If I boil it down my main problem was being overwhelmed with too many things to worry about on a day to day basis, and of course Millie is a huge part of that. There were days when I really struggled to just get to the end of the day, and I was so frustrated, but I knew that her demands weren’t anything out of the ordinary and the problems were mine.

As time wore on and I felt lower and lower, and I began to feel disconnected from her. If I tried to say no to something and she protested, I gave in instantly. I normally feel guilty if she watches any TV or if she eats something I think is unhealthy, but I just went with the quickest and easiest option instead. I was lacking the mental energy to cope with most things day to day, and that included Millie.

That’s actually quite painful to admit to. Obviously she was never neglected or open to harm in any way, but if I’m honest our emotional relationship suffered for a time, because I had just begun to go through the motions. I had to remind myself to get more involved with her; smile when she did something funny and looked at me for a response, sit with her and cuddle while she watched Peppa Pig for the millionth time, and just not let it go when she refused to do more important things like clean her teeth.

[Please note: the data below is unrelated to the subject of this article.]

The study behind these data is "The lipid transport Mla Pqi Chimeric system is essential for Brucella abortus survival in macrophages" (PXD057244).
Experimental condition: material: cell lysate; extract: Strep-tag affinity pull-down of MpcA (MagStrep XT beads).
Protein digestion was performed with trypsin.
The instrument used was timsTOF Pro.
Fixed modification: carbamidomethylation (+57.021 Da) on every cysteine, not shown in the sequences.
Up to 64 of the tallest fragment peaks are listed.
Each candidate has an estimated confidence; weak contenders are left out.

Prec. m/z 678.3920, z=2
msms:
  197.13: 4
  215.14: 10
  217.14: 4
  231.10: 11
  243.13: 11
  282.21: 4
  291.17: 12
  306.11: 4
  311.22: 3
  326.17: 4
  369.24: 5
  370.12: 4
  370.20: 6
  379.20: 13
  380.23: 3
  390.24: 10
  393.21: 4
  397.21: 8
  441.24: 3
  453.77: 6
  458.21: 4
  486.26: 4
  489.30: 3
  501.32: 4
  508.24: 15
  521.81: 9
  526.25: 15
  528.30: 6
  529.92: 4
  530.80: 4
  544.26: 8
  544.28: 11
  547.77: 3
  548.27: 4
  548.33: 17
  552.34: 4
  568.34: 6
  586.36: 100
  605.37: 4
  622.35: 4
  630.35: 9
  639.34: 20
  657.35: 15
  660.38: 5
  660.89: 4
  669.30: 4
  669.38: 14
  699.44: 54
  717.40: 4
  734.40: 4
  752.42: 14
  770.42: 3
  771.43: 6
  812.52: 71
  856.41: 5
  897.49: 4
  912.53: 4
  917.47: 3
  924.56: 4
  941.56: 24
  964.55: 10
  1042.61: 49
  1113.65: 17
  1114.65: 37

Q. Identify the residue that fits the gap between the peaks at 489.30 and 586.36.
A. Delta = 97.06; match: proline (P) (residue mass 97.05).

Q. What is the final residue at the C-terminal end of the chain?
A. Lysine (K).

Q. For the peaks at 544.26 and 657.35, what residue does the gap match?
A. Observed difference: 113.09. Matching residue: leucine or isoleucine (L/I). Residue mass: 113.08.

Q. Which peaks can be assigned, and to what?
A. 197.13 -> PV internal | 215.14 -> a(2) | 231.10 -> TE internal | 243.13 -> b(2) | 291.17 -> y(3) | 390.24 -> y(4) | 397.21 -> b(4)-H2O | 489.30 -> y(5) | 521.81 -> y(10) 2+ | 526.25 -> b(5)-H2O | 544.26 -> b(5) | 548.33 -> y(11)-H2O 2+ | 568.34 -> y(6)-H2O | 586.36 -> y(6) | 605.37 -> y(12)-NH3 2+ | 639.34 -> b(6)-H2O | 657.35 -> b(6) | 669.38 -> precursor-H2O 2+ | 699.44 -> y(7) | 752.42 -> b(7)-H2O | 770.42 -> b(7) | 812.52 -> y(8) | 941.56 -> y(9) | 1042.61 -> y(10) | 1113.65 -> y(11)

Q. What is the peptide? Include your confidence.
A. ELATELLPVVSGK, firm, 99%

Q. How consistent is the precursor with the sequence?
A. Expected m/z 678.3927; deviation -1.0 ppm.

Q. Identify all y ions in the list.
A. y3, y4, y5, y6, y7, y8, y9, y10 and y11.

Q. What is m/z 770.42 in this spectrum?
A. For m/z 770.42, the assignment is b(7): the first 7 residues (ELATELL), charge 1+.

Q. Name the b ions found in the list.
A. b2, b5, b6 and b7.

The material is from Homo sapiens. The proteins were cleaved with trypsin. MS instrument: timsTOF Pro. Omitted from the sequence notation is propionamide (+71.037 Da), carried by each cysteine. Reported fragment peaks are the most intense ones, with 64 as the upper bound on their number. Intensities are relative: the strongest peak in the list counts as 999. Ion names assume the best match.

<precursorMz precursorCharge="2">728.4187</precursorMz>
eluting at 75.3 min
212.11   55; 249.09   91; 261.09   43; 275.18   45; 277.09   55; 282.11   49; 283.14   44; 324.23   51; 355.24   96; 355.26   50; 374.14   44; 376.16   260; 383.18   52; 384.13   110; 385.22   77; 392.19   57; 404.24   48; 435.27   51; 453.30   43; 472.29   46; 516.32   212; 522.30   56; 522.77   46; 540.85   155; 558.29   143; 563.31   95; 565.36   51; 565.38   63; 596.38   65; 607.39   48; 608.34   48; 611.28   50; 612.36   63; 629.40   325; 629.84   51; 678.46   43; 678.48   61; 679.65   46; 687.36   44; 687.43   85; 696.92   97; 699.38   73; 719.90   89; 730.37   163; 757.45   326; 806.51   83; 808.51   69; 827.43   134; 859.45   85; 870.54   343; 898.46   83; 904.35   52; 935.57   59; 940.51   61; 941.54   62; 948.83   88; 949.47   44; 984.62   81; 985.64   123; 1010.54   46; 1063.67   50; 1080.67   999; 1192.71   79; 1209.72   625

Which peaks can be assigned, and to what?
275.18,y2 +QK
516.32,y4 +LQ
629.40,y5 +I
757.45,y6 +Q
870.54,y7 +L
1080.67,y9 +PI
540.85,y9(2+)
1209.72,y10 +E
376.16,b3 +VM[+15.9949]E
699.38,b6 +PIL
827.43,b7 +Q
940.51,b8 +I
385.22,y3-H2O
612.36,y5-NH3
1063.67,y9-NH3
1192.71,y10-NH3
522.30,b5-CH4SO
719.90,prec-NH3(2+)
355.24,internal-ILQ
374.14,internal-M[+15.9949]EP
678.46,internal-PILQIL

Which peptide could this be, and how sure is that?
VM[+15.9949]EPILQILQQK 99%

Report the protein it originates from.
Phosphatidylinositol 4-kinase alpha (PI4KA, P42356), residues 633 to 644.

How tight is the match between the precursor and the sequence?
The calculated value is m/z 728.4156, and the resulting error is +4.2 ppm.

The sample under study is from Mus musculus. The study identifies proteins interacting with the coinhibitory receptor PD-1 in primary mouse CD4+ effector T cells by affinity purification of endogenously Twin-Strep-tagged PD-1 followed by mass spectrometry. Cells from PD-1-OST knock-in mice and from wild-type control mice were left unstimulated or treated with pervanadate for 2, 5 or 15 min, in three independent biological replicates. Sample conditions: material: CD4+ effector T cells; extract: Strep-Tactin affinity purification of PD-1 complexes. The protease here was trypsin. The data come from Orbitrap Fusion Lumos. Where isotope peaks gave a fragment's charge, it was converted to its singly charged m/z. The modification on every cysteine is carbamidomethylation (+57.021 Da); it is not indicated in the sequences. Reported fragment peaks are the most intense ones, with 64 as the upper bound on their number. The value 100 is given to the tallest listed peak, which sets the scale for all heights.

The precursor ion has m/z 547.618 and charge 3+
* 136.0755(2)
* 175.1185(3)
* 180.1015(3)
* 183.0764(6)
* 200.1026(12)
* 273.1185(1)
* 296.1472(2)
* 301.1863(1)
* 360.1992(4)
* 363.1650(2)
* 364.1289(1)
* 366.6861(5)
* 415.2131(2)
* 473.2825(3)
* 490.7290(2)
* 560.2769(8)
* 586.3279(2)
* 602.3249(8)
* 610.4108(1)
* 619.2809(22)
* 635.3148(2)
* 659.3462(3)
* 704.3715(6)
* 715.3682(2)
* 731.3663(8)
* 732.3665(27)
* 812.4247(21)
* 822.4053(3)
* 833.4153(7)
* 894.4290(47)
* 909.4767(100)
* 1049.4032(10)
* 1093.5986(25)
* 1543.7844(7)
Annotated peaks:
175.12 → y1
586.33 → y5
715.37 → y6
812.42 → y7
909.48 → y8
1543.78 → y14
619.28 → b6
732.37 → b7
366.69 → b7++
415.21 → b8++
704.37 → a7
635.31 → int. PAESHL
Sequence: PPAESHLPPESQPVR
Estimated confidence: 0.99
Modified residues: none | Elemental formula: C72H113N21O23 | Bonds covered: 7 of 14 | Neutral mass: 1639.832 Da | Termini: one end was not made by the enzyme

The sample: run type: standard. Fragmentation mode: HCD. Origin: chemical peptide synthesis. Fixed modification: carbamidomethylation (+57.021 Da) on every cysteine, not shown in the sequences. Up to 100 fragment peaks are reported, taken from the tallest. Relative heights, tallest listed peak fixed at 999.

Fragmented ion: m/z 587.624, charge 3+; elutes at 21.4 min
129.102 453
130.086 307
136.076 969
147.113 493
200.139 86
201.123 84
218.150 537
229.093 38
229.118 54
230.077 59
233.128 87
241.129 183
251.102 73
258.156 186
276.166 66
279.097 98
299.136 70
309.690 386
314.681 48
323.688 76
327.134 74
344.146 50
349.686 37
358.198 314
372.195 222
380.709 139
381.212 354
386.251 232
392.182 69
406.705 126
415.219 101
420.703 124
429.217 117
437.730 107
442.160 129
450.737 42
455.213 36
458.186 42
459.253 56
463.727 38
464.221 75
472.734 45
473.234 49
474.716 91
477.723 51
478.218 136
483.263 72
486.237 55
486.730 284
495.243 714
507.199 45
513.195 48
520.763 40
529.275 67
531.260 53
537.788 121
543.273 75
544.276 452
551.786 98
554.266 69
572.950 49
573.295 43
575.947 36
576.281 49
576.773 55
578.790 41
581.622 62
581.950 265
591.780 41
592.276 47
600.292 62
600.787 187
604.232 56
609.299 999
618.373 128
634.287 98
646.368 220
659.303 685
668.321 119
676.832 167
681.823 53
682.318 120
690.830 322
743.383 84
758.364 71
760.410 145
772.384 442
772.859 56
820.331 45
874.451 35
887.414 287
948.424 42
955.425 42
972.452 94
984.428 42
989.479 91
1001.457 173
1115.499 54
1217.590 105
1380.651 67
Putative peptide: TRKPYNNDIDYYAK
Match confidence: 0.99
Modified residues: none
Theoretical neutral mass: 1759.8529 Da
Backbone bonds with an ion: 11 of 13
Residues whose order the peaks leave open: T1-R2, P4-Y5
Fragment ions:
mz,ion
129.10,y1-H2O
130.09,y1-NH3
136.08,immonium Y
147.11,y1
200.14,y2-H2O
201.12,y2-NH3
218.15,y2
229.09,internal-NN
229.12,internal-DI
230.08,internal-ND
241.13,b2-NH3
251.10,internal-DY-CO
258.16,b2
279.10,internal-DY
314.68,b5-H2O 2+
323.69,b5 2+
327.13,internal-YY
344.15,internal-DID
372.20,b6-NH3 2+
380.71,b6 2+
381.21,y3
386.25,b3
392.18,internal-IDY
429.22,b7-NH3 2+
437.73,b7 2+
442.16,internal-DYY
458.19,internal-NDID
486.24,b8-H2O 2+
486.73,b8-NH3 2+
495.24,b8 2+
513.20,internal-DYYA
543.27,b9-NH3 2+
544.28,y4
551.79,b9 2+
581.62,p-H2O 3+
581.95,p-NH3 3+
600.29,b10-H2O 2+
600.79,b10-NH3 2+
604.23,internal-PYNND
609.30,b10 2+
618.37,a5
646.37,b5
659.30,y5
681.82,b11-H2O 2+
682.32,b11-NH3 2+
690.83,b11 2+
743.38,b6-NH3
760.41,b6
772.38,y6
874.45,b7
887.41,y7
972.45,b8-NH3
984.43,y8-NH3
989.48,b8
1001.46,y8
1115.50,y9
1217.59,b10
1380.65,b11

I had been signed off work and had decided to keep Millie in her routine of spending two days a week at nursery. She also spent a day a week with my sister in law, and my Mum and Dad would help out and take her for odd days too. If anyone was able to give me a few hours to myself, I took it.

I was drowning and constantly dreamed of ways out. I often fantasised that I could book somewhere and go away to just be completely by myself, because all I wanted was for everything in my life to stop and leave me alone. I particularly remember a day when my sister was off work after an operation and couldn’t drive, and we were going to visit her. She lives about 20 minutes from me and I packed Millie and the dog into the car, and cried the whole way there. I genuinely considered what might happen if I asked my sister to take Millie for a few weeks and just drove away.